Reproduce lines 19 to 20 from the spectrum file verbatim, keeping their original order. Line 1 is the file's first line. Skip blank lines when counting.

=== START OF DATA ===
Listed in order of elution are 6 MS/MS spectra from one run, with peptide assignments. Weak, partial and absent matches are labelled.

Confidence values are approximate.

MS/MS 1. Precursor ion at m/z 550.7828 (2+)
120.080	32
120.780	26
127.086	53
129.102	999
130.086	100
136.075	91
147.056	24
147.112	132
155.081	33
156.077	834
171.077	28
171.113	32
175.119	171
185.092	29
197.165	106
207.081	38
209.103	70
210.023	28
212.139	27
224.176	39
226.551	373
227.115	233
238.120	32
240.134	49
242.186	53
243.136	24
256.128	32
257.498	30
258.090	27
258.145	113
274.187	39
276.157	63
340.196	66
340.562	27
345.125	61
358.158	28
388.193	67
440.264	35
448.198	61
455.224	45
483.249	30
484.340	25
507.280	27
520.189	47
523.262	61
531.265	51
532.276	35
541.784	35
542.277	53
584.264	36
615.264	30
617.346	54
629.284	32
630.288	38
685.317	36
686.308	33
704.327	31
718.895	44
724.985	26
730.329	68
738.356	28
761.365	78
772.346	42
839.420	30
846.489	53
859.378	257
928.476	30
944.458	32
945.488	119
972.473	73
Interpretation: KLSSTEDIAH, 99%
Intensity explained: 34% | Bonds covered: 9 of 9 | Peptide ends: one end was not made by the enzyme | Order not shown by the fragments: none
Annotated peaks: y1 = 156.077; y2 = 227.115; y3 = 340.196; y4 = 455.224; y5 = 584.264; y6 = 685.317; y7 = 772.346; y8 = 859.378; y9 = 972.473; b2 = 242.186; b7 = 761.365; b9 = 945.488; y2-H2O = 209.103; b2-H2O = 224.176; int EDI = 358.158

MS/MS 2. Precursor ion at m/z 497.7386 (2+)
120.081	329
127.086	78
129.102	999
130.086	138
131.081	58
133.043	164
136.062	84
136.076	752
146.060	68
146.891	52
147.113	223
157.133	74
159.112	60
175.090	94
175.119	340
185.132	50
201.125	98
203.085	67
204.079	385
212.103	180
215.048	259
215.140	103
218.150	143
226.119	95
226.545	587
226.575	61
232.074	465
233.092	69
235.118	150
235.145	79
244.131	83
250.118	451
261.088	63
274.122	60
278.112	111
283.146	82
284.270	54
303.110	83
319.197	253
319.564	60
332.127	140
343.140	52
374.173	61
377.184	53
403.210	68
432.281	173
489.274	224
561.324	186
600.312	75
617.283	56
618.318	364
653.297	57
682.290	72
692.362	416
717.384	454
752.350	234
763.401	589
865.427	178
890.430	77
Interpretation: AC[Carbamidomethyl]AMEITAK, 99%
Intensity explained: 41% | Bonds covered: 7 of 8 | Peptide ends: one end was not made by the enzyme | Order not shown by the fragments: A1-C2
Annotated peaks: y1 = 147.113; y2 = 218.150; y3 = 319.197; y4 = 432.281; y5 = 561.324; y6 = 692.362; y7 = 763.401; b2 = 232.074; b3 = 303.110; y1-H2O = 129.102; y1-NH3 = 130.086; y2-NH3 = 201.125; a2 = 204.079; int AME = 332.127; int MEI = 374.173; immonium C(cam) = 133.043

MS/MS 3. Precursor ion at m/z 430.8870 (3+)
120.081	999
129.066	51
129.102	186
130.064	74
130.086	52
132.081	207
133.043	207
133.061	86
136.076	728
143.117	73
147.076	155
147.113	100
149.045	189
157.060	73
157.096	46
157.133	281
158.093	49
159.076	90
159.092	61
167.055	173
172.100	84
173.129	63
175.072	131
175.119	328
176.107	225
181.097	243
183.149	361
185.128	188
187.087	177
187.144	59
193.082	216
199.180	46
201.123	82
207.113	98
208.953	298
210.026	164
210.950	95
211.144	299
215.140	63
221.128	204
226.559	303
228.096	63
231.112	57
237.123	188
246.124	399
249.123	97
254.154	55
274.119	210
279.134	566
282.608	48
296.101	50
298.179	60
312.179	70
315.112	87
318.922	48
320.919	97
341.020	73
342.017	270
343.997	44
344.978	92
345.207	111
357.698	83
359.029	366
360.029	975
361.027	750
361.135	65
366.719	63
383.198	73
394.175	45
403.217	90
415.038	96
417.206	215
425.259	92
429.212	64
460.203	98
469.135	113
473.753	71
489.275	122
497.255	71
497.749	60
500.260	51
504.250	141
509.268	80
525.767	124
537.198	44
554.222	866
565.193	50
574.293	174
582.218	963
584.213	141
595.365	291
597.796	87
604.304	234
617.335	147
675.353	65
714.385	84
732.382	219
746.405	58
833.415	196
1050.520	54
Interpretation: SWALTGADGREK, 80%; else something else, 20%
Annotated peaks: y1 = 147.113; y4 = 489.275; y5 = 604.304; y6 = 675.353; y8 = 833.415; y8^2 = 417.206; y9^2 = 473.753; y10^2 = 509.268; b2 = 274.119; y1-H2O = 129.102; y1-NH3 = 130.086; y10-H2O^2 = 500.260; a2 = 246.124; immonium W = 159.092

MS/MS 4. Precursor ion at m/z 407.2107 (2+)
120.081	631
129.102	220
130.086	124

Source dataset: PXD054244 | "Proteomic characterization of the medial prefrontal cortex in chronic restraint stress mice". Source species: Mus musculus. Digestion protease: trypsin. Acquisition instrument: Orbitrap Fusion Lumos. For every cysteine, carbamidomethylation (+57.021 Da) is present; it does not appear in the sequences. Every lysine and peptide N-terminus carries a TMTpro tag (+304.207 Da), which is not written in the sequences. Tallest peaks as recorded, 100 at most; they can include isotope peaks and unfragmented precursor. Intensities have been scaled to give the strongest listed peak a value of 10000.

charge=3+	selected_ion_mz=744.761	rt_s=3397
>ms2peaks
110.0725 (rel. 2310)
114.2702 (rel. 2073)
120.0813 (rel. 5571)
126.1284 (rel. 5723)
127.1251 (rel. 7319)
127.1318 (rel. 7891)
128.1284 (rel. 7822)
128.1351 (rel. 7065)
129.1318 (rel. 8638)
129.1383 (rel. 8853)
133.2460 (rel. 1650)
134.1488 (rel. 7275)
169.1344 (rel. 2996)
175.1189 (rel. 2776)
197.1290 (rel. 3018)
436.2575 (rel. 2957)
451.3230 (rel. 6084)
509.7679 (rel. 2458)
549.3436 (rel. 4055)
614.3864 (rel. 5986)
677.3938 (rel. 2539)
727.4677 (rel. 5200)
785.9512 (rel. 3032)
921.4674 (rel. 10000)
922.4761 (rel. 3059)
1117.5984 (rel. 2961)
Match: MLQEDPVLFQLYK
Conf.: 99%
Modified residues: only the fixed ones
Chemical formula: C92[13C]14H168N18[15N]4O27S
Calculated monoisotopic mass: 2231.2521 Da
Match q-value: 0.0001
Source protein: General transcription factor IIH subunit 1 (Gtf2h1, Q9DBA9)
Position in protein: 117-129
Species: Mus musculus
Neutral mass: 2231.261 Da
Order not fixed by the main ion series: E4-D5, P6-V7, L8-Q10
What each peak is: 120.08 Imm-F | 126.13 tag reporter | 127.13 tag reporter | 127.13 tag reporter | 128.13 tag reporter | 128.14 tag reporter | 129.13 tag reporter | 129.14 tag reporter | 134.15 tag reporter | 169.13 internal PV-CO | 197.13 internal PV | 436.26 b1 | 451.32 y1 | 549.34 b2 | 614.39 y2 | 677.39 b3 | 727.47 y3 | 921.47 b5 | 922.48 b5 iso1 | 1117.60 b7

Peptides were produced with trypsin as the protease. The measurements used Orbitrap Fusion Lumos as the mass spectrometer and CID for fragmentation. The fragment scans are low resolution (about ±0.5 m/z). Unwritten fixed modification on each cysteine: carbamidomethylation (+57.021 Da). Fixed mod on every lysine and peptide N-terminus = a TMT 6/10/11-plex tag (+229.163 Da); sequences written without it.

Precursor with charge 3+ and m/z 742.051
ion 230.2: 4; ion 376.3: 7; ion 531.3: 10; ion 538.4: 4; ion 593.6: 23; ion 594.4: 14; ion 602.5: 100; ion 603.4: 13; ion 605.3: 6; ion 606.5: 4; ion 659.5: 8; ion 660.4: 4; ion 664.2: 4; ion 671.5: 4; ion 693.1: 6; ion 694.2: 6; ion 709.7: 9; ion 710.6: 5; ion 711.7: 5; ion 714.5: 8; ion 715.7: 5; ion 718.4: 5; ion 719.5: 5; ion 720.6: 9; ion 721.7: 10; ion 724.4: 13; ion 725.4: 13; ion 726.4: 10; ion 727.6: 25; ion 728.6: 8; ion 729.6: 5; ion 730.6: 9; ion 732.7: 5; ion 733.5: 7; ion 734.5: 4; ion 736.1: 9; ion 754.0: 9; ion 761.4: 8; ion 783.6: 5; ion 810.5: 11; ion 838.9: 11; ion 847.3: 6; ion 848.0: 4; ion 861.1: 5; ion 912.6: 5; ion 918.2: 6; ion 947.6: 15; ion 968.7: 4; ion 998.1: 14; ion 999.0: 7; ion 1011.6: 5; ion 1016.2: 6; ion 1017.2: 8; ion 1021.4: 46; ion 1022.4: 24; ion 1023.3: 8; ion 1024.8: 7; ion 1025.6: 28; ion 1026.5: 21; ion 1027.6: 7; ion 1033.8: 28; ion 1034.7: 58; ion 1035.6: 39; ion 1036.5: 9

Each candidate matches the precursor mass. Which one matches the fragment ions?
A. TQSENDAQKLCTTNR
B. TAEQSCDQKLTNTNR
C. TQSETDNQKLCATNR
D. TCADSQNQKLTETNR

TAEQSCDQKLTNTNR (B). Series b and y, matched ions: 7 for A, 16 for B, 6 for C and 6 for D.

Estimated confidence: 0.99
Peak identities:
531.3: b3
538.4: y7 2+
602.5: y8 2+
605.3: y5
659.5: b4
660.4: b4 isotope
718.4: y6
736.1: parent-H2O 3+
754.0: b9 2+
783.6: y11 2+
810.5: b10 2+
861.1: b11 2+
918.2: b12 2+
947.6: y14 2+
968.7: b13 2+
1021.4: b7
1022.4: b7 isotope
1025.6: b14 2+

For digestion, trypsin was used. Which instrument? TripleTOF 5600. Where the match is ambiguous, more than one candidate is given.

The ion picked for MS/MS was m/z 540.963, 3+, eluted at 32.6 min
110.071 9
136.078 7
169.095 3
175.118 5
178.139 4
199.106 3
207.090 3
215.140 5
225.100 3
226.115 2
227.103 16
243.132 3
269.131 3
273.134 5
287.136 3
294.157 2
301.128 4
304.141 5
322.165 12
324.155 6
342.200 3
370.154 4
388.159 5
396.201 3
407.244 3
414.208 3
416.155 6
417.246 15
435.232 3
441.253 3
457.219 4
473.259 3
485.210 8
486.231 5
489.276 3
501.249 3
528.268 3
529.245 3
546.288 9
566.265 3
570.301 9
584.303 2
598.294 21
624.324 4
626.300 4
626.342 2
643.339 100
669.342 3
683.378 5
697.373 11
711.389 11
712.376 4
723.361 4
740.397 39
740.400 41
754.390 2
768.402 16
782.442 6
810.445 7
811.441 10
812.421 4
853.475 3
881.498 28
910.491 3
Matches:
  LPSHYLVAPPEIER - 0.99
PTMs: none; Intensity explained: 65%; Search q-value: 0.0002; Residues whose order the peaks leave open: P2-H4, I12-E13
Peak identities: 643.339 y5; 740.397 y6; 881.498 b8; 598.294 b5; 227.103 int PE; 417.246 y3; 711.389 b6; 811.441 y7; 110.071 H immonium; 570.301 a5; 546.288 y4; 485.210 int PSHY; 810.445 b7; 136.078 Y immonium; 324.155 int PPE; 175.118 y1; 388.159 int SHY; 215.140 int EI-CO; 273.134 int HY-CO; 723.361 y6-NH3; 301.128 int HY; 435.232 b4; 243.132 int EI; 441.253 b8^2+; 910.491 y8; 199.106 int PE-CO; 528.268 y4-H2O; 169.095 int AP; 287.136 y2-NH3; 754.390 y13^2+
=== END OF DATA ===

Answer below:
207.081	38
209.103	70